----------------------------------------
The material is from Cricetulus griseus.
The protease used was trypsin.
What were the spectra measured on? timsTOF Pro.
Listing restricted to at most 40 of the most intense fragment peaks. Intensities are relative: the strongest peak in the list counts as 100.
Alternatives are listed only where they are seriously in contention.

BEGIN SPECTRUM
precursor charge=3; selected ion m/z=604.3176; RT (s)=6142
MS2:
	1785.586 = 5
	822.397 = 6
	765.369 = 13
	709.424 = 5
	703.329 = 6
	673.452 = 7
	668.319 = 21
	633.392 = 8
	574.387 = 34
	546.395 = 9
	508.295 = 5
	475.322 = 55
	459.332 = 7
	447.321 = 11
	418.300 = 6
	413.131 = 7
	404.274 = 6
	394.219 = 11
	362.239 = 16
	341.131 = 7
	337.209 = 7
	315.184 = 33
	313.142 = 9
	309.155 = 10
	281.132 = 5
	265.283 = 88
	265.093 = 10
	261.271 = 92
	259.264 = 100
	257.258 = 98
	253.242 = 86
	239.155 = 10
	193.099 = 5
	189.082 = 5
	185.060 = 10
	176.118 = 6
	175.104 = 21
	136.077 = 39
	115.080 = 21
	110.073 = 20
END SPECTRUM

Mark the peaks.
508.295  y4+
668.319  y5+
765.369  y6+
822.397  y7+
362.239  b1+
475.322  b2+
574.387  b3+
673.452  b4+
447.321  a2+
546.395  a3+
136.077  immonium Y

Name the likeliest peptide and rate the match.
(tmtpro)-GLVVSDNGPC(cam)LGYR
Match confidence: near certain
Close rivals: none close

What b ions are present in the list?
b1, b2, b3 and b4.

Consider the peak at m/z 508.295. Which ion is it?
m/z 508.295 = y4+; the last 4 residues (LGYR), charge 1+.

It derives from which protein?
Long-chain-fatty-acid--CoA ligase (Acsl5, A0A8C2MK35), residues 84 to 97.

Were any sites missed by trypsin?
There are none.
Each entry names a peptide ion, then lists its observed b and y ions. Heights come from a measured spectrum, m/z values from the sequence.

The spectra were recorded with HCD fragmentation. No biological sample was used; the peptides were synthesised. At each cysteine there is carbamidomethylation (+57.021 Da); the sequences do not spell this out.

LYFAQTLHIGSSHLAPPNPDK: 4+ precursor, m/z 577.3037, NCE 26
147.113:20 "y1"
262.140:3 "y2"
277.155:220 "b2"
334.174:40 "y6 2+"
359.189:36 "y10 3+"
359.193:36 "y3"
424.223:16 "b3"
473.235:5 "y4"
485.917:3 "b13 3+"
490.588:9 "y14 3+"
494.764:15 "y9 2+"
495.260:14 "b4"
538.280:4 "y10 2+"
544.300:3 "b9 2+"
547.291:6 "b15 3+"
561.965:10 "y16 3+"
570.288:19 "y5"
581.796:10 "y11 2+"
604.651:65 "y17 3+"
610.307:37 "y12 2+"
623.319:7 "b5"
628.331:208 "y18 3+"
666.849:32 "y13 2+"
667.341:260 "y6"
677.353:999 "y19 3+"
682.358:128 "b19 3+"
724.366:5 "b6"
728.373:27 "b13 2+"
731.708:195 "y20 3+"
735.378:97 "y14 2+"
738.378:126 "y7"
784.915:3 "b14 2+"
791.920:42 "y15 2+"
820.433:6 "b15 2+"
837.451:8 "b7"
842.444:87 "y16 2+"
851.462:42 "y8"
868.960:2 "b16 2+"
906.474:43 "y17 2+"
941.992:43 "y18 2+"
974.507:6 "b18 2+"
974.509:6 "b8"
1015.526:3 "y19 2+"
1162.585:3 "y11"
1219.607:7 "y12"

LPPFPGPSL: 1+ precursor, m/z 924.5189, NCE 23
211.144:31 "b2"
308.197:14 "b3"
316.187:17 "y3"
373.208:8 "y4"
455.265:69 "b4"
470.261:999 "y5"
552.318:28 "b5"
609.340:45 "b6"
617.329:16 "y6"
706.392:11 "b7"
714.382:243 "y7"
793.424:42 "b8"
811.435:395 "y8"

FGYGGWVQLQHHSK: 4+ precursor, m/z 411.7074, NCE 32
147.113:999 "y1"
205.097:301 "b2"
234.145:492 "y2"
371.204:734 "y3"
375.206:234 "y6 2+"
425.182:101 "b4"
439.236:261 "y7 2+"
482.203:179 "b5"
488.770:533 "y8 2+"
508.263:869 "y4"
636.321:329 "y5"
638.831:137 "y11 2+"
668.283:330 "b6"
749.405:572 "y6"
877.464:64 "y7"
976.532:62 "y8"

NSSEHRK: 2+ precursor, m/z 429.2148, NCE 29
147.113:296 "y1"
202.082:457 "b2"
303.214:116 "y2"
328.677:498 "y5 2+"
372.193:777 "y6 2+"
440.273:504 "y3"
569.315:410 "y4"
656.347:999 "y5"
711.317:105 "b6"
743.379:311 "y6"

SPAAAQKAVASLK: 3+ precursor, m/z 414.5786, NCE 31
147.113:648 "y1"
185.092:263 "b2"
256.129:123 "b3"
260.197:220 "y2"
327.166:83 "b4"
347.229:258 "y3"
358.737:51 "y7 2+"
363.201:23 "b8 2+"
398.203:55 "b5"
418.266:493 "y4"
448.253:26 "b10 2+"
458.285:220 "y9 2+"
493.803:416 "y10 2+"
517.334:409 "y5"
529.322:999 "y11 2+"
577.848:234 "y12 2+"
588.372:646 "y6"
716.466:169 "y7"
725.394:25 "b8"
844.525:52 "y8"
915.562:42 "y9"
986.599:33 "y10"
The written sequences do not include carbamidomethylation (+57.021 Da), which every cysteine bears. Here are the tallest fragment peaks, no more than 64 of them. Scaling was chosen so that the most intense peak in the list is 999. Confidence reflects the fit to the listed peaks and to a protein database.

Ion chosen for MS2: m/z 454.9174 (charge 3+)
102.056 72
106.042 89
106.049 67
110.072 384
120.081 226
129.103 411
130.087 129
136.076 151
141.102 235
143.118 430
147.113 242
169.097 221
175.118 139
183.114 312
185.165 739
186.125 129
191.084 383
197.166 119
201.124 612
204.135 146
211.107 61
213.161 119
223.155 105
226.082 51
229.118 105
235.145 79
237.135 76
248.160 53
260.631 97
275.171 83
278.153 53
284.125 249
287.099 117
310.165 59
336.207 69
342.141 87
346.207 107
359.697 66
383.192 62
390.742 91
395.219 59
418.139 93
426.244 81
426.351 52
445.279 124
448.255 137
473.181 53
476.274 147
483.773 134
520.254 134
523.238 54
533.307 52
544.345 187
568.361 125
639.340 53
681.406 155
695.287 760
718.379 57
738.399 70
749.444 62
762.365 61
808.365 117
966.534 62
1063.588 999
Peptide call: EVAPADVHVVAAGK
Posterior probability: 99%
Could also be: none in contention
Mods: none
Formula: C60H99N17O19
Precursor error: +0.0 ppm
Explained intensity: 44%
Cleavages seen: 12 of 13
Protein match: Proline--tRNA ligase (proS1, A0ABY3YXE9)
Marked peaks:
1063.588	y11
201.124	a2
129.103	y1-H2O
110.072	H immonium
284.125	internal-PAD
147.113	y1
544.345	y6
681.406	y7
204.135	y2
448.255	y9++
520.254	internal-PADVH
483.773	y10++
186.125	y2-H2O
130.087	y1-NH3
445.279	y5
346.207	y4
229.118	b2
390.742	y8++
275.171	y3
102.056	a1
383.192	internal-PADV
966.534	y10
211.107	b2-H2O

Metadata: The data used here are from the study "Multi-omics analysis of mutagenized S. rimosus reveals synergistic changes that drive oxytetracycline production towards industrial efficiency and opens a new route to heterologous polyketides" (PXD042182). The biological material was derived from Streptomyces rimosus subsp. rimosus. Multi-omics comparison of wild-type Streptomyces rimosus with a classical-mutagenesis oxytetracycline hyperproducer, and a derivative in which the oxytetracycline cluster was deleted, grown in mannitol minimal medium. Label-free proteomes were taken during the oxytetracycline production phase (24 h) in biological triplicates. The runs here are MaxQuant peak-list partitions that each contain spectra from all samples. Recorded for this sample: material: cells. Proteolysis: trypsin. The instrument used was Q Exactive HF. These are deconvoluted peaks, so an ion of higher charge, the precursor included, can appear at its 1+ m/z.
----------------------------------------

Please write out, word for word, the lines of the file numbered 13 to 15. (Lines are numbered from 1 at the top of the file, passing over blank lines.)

	703.329 = 6
	673.452 = 7
	668.319 = 21